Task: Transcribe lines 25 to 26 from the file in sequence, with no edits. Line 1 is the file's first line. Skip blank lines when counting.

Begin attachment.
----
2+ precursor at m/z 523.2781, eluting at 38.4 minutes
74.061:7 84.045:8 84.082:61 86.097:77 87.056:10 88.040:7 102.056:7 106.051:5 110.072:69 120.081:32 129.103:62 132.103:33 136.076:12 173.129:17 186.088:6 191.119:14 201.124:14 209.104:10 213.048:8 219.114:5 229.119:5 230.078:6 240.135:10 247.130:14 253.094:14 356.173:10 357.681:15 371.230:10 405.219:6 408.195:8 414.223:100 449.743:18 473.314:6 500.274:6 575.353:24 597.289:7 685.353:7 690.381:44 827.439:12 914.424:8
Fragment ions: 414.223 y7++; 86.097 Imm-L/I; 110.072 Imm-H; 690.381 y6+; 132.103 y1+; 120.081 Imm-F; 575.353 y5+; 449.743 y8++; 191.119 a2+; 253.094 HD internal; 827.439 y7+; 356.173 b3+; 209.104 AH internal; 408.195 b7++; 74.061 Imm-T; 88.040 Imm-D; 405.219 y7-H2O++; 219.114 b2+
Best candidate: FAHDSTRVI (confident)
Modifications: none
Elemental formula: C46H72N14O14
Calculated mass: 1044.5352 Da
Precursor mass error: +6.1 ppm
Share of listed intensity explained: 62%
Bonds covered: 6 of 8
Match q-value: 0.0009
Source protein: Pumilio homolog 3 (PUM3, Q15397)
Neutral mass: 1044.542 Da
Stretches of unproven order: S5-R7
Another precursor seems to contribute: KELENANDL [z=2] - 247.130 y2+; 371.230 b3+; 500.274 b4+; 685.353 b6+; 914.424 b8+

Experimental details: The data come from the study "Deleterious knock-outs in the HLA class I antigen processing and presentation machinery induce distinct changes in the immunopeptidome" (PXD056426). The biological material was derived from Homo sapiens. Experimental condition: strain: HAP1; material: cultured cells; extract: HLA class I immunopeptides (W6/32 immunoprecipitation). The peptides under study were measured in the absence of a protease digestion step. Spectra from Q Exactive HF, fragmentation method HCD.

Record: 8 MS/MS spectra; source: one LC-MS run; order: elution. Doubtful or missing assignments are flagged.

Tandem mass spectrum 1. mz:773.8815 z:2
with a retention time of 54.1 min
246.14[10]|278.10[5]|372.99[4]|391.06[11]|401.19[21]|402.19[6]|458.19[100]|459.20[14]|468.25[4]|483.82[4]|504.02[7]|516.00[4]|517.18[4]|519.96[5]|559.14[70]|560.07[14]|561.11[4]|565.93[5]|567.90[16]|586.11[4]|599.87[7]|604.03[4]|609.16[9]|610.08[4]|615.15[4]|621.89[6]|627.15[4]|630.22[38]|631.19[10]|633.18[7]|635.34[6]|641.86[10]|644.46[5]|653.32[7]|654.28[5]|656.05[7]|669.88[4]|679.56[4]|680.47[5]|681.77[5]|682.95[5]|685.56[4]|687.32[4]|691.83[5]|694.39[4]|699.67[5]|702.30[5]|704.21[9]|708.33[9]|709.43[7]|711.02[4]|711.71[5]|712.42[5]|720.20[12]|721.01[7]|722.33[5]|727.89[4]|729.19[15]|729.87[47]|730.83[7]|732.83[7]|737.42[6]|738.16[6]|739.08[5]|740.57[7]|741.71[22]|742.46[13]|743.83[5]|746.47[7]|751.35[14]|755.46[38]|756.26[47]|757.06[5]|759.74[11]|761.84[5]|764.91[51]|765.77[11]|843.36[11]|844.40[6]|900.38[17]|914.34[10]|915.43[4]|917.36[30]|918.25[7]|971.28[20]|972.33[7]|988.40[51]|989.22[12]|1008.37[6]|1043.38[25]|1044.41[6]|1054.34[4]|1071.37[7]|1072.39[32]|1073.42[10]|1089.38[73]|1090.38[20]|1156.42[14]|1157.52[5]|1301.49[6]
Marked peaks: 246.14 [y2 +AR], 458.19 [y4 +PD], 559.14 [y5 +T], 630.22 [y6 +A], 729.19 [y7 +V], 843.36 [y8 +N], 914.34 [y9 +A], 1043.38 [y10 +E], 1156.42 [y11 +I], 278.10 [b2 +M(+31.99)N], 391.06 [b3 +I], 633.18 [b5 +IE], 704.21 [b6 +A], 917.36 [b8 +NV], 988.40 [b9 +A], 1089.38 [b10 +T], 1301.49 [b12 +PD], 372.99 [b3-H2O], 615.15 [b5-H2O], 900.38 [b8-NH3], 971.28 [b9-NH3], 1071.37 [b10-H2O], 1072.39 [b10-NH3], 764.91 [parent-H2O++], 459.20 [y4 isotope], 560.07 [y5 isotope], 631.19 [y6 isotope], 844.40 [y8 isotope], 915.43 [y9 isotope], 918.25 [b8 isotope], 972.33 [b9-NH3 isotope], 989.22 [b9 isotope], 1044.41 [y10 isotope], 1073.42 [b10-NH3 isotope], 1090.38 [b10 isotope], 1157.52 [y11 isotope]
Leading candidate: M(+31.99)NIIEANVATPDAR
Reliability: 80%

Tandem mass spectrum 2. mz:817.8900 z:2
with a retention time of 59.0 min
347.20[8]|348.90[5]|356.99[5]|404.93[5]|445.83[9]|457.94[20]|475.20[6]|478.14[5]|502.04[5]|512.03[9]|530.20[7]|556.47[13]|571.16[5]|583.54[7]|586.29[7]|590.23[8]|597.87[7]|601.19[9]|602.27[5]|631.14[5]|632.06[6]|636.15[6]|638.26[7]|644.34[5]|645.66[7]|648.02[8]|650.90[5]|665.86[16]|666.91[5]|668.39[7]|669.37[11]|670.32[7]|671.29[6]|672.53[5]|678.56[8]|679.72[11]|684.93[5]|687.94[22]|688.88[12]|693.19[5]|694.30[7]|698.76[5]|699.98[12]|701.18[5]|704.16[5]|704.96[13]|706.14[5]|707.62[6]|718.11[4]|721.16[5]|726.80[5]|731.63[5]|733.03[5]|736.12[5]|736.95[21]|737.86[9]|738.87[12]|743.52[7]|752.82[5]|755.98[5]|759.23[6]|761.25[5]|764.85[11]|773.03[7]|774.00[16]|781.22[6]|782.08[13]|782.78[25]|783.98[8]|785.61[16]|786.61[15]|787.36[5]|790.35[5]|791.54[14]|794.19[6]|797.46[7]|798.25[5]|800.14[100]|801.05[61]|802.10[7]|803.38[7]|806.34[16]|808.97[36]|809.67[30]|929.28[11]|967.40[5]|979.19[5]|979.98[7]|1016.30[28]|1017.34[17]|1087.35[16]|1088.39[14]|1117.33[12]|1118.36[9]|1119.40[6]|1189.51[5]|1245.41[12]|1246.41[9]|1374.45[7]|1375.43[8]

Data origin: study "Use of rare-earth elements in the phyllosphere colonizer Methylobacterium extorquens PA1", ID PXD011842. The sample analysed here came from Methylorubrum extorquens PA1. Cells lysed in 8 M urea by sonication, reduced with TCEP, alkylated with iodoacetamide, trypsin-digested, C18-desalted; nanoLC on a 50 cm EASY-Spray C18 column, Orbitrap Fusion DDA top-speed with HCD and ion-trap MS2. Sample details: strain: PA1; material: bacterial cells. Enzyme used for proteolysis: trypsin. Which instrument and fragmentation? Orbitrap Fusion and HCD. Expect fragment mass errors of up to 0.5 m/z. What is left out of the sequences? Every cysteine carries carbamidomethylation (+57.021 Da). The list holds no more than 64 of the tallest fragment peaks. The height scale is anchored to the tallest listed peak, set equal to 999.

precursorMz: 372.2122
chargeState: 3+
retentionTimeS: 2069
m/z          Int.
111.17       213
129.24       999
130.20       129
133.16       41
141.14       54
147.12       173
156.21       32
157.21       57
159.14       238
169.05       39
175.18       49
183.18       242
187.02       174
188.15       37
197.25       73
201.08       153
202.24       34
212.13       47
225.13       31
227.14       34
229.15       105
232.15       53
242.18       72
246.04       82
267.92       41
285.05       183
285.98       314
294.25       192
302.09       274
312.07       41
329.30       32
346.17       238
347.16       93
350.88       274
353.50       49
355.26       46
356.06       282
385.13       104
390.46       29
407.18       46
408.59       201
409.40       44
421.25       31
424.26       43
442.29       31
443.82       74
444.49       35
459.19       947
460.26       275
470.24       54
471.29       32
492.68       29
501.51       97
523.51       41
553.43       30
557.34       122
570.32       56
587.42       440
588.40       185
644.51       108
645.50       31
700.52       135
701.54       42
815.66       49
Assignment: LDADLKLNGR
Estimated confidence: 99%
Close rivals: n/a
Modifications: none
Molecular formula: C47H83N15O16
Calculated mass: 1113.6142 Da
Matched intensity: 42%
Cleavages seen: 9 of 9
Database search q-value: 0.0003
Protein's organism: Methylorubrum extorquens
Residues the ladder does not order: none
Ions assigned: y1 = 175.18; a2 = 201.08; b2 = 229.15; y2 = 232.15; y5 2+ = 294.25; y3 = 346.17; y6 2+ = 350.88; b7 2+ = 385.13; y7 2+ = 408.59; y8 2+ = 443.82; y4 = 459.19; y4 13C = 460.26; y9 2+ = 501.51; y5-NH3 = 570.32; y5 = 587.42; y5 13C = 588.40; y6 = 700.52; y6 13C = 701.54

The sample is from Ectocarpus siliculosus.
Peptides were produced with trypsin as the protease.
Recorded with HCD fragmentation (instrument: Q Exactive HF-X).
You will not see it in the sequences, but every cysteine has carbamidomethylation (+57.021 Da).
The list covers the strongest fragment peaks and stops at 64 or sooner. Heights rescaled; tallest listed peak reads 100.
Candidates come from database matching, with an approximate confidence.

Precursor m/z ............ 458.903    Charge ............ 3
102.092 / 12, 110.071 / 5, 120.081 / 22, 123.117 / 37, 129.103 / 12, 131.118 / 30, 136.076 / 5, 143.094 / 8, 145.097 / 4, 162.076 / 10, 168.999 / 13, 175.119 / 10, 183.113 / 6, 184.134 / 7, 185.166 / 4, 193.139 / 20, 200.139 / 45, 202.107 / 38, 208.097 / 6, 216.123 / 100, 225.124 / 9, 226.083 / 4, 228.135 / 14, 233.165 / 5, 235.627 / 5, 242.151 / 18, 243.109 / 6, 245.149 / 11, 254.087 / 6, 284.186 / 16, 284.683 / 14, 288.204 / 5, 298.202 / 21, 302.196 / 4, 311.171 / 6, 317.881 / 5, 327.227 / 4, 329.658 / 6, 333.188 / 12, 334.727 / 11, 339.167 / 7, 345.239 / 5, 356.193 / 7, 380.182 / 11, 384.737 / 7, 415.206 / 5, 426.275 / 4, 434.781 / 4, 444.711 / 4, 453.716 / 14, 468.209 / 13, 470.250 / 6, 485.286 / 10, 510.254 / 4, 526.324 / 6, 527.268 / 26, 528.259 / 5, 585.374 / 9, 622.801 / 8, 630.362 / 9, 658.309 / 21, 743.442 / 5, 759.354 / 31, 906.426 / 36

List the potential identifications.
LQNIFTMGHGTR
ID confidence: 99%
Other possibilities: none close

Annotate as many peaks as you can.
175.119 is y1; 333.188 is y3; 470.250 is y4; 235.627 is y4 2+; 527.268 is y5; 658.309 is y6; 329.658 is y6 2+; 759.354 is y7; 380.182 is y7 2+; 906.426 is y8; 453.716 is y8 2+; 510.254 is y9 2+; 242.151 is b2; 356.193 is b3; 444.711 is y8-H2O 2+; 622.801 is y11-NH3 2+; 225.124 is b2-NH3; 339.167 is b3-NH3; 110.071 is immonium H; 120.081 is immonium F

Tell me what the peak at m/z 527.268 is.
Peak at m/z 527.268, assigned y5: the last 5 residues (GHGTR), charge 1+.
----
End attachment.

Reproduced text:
with a retention time of 59.0 min
347.20[8]|348.90[5]|356.99[5]|404.93[5]|445.83[9]|457.94[20]|475.20[6]|478.14[5]|502.04[5]|512.03[9]|530.20[7]|556.47[13]|571.16[5]|583.54[7]|586.29[7]|590.23[8]|597.87[7]|601.19[9]|602.27[5]|631.14[5]|632.06[6]|636.15[6]|638.26[7]|644.34[5]|645.66[7]|648.02[8]|650.90[5]|665.86[16]|666.91[5]|668.39[7]|669.37[11]|670.32[7]|671.29[6]|672.53[5]|678.56[8]|679.72[11]|684.93[5]|687.94[22]|688.88[12]|693.19[5]|694.30[7]|698.76[5]|699.98[12]|701.18[5]|704.16[5]|704.96[13]|706.14[5]|707.62[6]|718.11[4]|721.16[5]|726.80[5]|731.63[5]|733.03[5]|736.12[5]|736.95[21]|737.86[9]|738.87[12]|743.52[7]|752.82[5]|755.98[5]|759.23[6]|761.25[5]|764.85[11]|773.03[7]|774.00[16]|781.22[6]|782.08[13]|782.78[25]|783.98[8]|785.61[16]|786.61[15]|787.36[5]|790.35[5]|791.54[14]|794.19[6]|797.46[7]|798.25[5]|800.14[100]|801.05[61]|802.10[7]|803.38[7]|806.34[16]|808.97[36]|809.67[30]|929.28[11]|967.40[5]|979.19[5]|979.98[7]|1016.30[28]|1017.34[17]|1087.35[16]|1088.39[14]|1117.33[12]|1118.36[9]|1119.40[6]|1189.51[5]|1245.41[12]|1246.41[9]|1374.45[7]|1375.43[8]